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You could probably balance that with the extra secondary copper European countries use with their central transformers serving a bunch of customers. Usually a US customer has the pole pig serving them on the right of way in front of their home. Typically a transformer only serves 2 or 3 homes, within 50-100 feet of the pole. Street distribution will be a big voltage.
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I imagine that this is only partly true. But I wonder if any European has ever thought that they could make their own electrical services better and more efficient by using two 230 volt legs with 460 volts between legs. A breaker box using this system could be wired up exactly like an American breaker box except that individual circuits would use 230 volts instead 120.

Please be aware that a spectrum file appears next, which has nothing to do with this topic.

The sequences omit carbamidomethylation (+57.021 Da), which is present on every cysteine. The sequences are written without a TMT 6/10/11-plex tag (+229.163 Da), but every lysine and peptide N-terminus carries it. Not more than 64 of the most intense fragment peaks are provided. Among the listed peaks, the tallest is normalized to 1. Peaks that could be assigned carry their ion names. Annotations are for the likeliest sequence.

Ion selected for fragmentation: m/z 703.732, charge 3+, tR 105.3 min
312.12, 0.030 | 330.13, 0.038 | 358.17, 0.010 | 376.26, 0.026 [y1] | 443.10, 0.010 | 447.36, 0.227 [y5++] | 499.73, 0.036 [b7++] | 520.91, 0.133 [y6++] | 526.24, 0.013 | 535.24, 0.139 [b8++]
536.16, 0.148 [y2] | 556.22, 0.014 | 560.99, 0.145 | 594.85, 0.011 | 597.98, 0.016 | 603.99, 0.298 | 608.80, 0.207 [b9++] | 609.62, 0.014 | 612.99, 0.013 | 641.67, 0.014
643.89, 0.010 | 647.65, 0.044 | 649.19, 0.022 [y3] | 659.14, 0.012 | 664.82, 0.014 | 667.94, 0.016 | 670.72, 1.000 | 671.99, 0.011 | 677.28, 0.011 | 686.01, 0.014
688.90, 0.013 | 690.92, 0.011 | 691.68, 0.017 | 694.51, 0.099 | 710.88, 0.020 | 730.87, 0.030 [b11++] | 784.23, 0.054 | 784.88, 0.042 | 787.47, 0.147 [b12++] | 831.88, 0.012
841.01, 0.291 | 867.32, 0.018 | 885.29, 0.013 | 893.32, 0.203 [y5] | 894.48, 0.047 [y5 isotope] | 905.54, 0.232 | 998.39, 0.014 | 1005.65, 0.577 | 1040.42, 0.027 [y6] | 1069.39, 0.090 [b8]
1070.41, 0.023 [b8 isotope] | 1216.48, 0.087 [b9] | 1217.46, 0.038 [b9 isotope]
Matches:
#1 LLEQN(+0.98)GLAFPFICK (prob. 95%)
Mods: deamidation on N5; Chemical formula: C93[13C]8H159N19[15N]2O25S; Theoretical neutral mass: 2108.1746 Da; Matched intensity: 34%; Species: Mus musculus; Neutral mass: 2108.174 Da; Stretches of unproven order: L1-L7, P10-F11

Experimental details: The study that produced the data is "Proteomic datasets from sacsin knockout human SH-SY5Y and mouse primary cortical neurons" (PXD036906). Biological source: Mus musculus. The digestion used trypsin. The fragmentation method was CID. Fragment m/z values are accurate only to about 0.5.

Robert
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you
120.
I dunno about the Europeans, but 2-phase power (or 3-phase if you really want it) is readily available over here from the 440V 3-phase running down the street.
Some older houses use 2-phase for electric hot water or stove/oven units, but most houses use only single-phase so that is all they get connected. Many people use 3-phase in their garages to run welders/air-compressors and the like.
Does that make the Aussie system better than the Yankee system?? Surely not.. ;-)
Cameron:-)